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29-1-2017 13:34:38  #1


How much to charge for cleaning?

First, a little background. I have an interest in digging up typewriters in my area to clean them for money. I've only worked on two so far ('47 Underwood SS and a '48 Royal Arrow) and don't have a ton of experience. But I'm determined, my family has just about any tool I'd need and I definitely have a streak of perfectionism. Both of my typewriters are in working condition (except a broken 'a' key on the Royal). When I bought them their issues included hard platens, broken drawbands, nonfunctional ribbon guides, and dirty everything. I couldn't get to all the places for thorough cleaning for fear of not being able to put them back together, so anything I'd do for others wouldn't be 100% complete. I'd do the best I can.
So my question is, how much could I charge for cleaning neighbors' typewriters and doing minor repairs? I'm not surrounded my millionaires--mostly retired grandparents with medical bills--and don't feel comfortable charging lots for my inexperienced tenacity. Heck, I don't even know for sure whether anyone wants their typewriters cleaned. But on the off chance I can start something and gain more experience I'd like know what would be reasonable.
I can be very slow so charging by the hour is not how I'd start. Should it depend on how bad off the machine is? Should I have a guarantee that if I accidentally create a mushroom cloud while working on their typewriter, I'll reimburse them somehow? Should I offer to do them for free until I feel more confident?
Any advice is much appreciated. 

 

29-1-2017 14:11:16  #2


Re: How much to charge for cleaning?

At your early stage--and this is only my opinion--I would just do it for supply reimbursement plus gratuity, while you are still learning. You say: "I will need x amount of dollars to cover the ribbon and supplies, and you can pay me whatever you think the service was worth when I am finished." If you build up experience, reputation, good results, and start having demand, then you can start asking for more, or set up fixed pricing. I would be careful about doing anything you are not certain of on someone else's machine, and be up front about the risks and what you can and cannot do. Two machines is very little experience, so proceed with caution. For repair and cleaning practice, you can buy sub-$30 junkers off of Craigslist and other online classifieds, and second hand stores.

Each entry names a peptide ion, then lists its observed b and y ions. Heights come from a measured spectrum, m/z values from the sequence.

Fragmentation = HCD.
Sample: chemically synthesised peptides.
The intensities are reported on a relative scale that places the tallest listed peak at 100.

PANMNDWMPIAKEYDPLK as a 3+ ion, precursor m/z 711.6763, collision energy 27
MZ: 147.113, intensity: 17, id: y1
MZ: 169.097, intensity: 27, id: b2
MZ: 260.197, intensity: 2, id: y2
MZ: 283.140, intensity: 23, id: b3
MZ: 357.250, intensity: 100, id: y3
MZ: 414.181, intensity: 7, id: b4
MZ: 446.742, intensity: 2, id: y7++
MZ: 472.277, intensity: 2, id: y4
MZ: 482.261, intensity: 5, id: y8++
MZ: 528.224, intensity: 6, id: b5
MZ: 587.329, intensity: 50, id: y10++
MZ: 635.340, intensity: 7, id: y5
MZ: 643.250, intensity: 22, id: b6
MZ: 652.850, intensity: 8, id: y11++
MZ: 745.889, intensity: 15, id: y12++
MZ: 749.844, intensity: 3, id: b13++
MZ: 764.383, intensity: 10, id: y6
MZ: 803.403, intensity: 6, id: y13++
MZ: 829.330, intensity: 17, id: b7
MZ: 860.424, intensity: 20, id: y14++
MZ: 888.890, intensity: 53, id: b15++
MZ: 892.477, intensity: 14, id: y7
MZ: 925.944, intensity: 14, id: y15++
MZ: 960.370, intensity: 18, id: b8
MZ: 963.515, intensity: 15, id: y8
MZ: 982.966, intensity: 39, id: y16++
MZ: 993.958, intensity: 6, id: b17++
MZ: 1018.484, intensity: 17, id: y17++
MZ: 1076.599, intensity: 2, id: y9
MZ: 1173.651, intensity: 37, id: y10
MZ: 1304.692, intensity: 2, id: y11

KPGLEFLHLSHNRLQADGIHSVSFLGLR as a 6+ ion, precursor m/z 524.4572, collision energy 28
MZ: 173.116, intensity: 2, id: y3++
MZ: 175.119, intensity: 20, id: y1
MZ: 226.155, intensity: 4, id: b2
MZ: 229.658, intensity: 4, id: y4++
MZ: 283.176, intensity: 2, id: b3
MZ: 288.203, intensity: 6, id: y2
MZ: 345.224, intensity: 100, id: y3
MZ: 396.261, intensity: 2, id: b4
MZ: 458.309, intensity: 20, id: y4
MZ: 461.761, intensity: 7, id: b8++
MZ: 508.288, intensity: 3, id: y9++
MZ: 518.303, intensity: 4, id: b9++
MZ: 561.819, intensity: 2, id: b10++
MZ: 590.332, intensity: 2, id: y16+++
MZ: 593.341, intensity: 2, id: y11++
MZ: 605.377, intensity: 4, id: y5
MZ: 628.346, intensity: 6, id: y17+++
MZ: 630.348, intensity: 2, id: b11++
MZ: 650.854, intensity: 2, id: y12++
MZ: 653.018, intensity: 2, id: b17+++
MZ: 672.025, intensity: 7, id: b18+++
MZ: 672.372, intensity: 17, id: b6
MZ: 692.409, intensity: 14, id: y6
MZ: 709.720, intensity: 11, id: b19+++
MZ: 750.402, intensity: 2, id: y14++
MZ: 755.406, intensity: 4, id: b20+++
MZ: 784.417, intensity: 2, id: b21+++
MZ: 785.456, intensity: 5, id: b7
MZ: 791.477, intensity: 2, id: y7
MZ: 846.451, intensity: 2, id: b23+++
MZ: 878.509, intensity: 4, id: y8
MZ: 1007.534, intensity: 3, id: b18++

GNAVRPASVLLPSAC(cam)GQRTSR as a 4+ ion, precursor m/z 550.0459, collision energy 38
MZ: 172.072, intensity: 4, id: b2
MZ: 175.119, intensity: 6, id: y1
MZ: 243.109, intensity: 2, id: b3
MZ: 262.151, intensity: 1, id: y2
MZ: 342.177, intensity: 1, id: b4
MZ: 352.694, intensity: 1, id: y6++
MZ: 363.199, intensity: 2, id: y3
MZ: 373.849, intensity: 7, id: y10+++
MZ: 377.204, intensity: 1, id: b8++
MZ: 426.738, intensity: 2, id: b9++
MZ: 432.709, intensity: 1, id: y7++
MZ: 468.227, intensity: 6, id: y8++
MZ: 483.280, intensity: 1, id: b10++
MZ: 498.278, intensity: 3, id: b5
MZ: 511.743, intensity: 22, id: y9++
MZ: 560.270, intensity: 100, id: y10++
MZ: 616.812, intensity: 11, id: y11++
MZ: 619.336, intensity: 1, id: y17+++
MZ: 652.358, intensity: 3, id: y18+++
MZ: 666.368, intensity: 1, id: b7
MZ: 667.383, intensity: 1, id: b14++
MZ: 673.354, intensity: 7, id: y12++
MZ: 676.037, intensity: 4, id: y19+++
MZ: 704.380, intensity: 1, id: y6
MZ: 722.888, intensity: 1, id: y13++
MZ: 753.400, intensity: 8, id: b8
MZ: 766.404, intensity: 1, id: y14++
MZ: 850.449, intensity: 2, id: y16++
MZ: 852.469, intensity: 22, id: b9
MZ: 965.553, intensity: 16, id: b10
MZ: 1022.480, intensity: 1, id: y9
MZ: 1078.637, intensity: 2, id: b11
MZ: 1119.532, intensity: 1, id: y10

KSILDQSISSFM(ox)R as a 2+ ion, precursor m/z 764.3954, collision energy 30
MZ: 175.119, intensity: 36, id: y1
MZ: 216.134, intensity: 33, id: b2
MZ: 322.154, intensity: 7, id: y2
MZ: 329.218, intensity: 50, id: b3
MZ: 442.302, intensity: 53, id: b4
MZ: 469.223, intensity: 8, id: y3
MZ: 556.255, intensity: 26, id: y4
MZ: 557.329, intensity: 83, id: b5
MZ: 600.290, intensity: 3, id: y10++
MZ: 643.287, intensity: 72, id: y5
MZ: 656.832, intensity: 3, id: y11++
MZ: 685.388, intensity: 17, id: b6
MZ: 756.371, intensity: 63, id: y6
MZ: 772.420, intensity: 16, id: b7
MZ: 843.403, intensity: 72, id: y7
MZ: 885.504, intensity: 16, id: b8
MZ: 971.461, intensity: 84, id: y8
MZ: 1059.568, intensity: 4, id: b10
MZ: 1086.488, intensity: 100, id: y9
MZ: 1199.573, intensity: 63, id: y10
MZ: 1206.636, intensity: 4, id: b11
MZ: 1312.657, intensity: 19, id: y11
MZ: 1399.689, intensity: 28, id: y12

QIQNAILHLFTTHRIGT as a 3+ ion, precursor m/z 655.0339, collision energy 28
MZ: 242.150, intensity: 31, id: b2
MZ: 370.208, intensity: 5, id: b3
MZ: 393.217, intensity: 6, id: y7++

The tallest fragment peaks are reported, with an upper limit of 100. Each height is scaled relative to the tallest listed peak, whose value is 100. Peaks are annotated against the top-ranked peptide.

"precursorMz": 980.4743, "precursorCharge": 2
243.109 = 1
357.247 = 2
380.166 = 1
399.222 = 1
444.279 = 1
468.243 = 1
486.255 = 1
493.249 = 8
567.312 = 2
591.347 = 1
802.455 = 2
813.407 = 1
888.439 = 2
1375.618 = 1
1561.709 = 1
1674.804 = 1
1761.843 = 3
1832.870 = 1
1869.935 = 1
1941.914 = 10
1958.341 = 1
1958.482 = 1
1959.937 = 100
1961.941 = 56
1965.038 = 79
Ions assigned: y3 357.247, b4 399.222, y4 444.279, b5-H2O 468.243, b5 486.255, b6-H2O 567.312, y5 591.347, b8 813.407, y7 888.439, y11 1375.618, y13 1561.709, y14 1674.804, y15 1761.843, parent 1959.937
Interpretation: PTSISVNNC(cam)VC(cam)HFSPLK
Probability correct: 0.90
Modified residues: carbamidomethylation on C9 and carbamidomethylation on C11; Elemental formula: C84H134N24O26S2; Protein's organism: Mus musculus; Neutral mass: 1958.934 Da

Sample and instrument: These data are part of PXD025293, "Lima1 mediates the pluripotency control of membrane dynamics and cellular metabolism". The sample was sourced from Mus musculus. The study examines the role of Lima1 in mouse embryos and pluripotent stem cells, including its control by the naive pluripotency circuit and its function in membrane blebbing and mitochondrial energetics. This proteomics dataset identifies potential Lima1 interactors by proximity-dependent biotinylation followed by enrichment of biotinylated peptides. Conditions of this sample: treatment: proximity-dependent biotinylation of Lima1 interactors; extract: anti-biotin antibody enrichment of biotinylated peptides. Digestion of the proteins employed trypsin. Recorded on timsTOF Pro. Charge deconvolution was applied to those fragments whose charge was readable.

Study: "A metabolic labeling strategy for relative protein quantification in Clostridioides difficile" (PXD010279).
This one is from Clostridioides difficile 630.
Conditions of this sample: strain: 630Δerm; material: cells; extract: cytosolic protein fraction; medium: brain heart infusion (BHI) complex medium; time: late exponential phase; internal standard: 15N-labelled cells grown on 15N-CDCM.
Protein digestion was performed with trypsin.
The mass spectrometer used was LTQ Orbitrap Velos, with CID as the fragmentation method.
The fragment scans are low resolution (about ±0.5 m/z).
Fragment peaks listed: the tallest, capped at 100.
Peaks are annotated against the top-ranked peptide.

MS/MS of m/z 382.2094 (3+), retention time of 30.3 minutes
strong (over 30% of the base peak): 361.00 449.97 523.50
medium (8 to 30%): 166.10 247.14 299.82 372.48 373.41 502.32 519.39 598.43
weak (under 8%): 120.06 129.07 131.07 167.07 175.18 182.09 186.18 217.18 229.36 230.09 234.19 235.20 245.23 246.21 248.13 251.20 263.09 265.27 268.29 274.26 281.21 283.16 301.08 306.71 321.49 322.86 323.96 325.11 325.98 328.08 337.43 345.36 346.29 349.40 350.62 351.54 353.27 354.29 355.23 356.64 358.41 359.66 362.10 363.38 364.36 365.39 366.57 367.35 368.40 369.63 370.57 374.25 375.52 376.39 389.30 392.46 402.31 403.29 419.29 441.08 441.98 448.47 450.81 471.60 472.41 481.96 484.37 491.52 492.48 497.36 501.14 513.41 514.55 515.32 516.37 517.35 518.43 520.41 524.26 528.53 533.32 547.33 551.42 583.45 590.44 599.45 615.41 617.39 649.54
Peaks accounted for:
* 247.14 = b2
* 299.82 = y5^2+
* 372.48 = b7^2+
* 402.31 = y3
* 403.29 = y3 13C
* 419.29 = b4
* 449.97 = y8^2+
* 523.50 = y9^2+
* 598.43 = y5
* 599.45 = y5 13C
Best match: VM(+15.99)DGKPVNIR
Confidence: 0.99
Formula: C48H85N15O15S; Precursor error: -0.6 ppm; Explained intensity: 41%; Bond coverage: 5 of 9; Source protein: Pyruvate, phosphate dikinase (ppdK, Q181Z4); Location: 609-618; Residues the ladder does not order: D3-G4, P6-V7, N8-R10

29-1-2017 14:34:55  #3


Re: How much to charge for cleaning?

SoucekFan's suggestions are very good, and I would second them. Establish a modest fee to cover your material costs (cleaning supplies), and tell potential customers that you essentially work for tips and that they can pay you what they feel the service is worth to them. You'll hopefully make a few bucks, and gain experience in the process, which is a win-win situation for everyone involved.


"To save time is to lengthen life."
 

29-1-2017 17:31:35  #4


Re: How much to charge for cleaning?

To me, it could depend, partly, on the ability of the typewriter owners' to pay for services rendered.  Back in the day, when typewriters were cheap, I usually charged a nominal fee of about $10.00 to clean one, if that were all it needed, and $15.00 plus whatever parts cost (with receipt provided).  I could probably charge quite a bit more now, but it's been a little while since I repaired other people's machines.  I never went into it exactly for profit, as you can plainly see.  Most of my clientele were older ladies who typed up church bulletins and newsletters.  A lot of them were on fixed incomes, and a typewriter was all they could be able to use and afford.  Some machines I didn't charge anything because I knew that this was a way for these people to still stay active in their churches and communities.  I've visited nursing homes, and have serviced typewriters for the residents there free of charge, which also helped them stay active and feel useful.

As you go further into cleaning and minor repairs, you'll get the feel of what brands and types of typewriters are in your area, as well as the people, and before you know it, you'll have a sign outside reading "SquireDante's Typewriters--Sales & Service."  Be sure to offer free estimates, and if you get into the repair side, you'll want to consider a 30-day guarantee on your repairs.  I've been at this as a hobby and as a small business for over 35 years, so I can tell you I've serviced hundreds of these critters, and I started out just like you did.


Underwood--Speeds the World's Bidness
 

29-1-2017 22:22:22  #5


Re: How much to charge for cleaning?

Thanks for the input guys! I do realize I have very little experience, but I hope that'll change as the years go on. Too bad there isn't anyone nearby to take me as an apprentice.
Hopefully I'll get my hands on a machine soon and get to work.

     Thread Starter
 

29-1-2017 22:54:41  #6


Re: How much to charge for cleaning?

Just start on some junkers--even is they are something other than a typewriter--like adding machines or something with little or no consequences--and if the part or machine comes out pretty much as it did before--only cleaner--you should be all right.  Do this until you gain confidence, and work toward one of your own typewriters, maybe the one you like the least, and see how you do.  Then you can practice on all your other machines, and then work up to family-owned ones, then ones from friends.  Then you can start advertising if all these machines are clean and they still work.  My fourth grade teacher used to say:  "Inch by inch, life is a cinch.  Yard by yard, life is hard."


Underwood--Speeds the World's Bidness
 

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